Indiana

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It’s Friday, August 27th. The Lindfors need to be back in NY by Monday night so Eric can “get oriented” at his new middle school on Tuesday morning, August 31. They’re heading home, but the wind isn’t out of our voyageurs sails yet.

Jackalopes

Jackalopes exist!

The actual pedal to the metal didn’t actually start until after the Lindfors’ first planned stop, just 40 miles southeast of Moran, Wyoming. Their number one goal today is to see the a Jackalope. Since Steve was a kid he’d heard about the Jackalope, and thought it was a mythical creature. But it’s not. They heard there was a Jackalope specimen in Dubois, Wyoming and they were determined to find it. Another first! In fact, to show you how high this event registered on Steve’s “Thrill-O-Meter,” he even bought a Jackalope t-shirt to commemorate the event. And of course they have pictures to prove that they saw the beast and Jackelopes, indeed, exist.

The drive from Dubois into Nebraska, 500 miles through central Wyoming vastness via Cheyenne, Wyoming and south to Interstate 80, was actually wonderful, according to Steve. We’ve had several long conversations about the wonder of driving vacations and how it allows the magic of being able to see horizons in all four directions, especially in the West. As opposed to air travel, the journey keeps you connected to the earth and to the people that live in the country. Small towns, back roads, diners–a veritable gold mine of experiences waiting to be had.

By Friday night the Lindfors call it quits in Sidney, Nebraska. At this point they are due south of Rapid City, South Dakota, closing the elliptical circle that will take them back to New York. Plus, bonus! There’s a treat to be had at the end of the day in Sidney. And, for our foursome, that treat is spelled S-H-O-P-P-I-N-G!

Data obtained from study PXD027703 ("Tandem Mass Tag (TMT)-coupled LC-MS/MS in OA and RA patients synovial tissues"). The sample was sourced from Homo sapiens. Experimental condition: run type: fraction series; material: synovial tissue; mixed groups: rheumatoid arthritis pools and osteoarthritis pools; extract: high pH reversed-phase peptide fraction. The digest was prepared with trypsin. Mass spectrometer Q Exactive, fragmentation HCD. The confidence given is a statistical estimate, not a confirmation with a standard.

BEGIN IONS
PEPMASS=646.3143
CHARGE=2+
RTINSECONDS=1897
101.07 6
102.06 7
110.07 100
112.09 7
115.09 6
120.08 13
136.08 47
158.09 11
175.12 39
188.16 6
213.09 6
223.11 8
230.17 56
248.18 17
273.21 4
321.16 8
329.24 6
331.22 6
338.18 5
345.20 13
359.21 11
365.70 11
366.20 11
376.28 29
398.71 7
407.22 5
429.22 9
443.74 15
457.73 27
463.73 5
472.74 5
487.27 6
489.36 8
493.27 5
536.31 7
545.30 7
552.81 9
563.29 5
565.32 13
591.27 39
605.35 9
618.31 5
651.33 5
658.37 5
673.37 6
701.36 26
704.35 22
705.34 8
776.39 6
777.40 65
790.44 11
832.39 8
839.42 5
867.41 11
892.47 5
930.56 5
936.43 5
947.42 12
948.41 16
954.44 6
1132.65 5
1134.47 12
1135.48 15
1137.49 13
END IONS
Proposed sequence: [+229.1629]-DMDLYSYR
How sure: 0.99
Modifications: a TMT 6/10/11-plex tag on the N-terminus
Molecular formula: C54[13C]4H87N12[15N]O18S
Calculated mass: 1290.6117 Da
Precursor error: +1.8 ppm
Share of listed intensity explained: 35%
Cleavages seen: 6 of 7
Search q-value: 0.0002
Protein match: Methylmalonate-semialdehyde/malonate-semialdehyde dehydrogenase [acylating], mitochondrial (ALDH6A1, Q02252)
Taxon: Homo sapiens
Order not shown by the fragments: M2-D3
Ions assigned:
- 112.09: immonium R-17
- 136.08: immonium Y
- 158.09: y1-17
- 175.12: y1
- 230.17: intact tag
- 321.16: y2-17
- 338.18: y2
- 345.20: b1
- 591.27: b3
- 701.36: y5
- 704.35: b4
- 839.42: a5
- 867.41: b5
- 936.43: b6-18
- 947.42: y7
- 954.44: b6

Can you say Cabela’s? The Cabela’s that claims to be “the World’s Foremost Outfitter of hunting, fishing and outdoor gear” was founded in 1961 as a mail order business and, by 1969, was operating out of a 50,000 square-foot vacant John Deere building in downtown Sidney, Nebraska. The Lindfors love Cabela’s stores! If you can’t be outdoors then enjoy the outdoors indoors. “What a treat to have visited the mother ship,” says Steve. Sidney, Nebraska’s world-headquarters Cabela’s store has grown to an amazing flagship size of 250,000 sq. ft.—offering everything and anything outdoors-men and women could possibly want. The Lindfors had a ball cruising the store and checking out all the outdoor gear on display. I’m told Janet did some serious shopping before they tucked in for the night. “Janet loves to shop there and so do I,” says Steve, obviously happy about the day and its fortuitous ending.

Saturday, August 28, 2010. Up and At ‘Em Early. Today entailed more eastward bound driving but it was not without stops along the way, of course. After all, this IS the Lindfors. Steve reports that the family, throughout their drive across the Nebraska, see a lot of long, long trains traversing the state. Some passenger, some freight and cargo.

Chimney Rock—the end of the Plaines for Pioneers

Like millions of pioneers crossing the United States along the California, Mormon and Oregon Trails, the Lindfors couldn’t wait to see and encounter the prominent historic landmark called Chimney Rock. Designated as an Historic Marker in August, 1956 its unique spire rises 470 ft. above the North Platte River and was a signal to pioneers that they were officially leaving the plains area of the United States, facing mountainous and treacherous terrain ahead. “It was also a pony express stop too,” chimed in Steve as he’s describing how cool it was to see the rock and the nearby Visitor Center.

"Buffalo Bill" Cody

"Buffalo Bill" Cody